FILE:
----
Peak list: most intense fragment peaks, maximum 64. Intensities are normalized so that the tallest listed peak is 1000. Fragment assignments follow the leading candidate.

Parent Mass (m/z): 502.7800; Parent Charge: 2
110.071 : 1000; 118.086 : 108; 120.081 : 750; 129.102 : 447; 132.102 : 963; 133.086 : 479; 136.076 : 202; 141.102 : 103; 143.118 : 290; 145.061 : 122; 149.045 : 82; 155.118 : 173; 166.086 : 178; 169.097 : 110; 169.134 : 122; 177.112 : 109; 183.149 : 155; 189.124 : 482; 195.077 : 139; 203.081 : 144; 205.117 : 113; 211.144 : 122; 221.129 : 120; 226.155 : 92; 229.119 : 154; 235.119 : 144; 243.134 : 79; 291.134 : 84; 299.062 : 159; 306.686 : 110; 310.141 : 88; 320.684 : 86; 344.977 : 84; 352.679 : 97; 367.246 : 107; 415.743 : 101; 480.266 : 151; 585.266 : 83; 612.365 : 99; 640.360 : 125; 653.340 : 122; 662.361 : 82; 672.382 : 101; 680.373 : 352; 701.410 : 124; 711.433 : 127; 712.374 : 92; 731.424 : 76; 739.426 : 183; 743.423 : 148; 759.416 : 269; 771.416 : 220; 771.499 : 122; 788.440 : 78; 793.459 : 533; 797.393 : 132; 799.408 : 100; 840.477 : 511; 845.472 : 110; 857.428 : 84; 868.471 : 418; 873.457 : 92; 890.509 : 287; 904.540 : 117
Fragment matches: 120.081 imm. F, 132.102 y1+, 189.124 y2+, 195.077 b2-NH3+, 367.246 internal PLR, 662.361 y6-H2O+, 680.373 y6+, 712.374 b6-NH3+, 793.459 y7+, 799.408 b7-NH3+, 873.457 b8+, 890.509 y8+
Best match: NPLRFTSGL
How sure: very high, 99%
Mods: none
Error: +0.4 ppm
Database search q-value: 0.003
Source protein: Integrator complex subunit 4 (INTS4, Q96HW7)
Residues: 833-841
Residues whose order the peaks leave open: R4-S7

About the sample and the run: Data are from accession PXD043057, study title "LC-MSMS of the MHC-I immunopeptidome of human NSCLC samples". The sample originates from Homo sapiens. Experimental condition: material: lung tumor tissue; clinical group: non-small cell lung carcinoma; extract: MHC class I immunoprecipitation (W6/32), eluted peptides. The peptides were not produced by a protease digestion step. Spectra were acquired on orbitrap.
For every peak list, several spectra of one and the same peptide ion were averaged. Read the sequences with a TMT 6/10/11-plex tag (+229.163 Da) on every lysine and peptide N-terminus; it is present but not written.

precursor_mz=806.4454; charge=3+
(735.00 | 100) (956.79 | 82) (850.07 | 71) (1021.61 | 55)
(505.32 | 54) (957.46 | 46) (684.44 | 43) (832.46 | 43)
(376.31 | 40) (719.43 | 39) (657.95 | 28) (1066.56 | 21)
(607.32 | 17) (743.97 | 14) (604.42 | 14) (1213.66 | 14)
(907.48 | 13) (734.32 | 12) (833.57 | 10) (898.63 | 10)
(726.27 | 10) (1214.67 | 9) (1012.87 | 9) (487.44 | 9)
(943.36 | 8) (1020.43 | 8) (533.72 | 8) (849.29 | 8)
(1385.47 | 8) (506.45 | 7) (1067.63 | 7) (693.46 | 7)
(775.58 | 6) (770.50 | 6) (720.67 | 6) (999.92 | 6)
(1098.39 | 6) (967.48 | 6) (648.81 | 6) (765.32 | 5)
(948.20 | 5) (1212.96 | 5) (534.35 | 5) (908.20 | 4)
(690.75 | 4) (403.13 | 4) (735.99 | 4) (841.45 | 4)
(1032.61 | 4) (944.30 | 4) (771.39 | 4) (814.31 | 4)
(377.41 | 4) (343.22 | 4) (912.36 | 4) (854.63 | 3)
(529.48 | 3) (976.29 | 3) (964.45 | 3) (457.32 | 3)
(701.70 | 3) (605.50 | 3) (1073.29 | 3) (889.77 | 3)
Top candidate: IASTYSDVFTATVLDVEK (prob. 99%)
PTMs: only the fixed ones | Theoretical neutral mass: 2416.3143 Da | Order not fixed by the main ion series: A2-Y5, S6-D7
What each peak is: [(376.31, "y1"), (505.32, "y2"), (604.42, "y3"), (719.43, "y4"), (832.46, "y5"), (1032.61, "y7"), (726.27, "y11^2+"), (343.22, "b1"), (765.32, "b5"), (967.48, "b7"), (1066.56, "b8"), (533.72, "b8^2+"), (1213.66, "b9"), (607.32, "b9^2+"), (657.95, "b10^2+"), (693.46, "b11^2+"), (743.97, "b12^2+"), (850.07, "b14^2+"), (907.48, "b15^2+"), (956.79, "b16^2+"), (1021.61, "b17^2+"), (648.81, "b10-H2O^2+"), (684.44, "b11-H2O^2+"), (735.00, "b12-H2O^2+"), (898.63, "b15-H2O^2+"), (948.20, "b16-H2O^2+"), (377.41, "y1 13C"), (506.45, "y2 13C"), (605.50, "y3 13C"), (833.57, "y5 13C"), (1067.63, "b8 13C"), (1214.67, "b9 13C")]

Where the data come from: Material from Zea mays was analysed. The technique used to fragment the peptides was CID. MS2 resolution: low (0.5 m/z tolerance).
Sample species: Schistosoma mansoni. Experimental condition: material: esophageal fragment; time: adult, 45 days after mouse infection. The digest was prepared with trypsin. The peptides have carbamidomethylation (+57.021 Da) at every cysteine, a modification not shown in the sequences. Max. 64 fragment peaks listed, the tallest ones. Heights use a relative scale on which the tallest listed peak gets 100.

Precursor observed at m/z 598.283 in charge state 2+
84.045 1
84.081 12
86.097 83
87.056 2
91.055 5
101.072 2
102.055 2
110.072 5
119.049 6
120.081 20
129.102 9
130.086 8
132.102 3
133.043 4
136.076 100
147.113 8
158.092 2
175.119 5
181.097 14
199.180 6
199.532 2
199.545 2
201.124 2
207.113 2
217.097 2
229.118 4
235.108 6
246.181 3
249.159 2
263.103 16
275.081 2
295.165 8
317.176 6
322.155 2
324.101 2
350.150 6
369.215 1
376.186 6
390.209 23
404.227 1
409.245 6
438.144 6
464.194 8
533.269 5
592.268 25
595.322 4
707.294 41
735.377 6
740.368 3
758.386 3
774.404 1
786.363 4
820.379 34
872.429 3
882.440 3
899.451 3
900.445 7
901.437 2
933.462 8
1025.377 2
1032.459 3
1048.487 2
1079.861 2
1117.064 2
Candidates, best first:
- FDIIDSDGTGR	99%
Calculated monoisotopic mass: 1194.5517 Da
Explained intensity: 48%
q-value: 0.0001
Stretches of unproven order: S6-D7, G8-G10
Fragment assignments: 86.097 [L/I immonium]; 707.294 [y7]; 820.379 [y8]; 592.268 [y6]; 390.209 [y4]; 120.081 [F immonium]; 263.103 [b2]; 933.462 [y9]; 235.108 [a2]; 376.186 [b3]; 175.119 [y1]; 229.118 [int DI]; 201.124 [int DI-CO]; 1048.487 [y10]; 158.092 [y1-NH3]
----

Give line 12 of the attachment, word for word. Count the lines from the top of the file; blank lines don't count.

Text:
Residues whose order the peaks leave open: R4-S7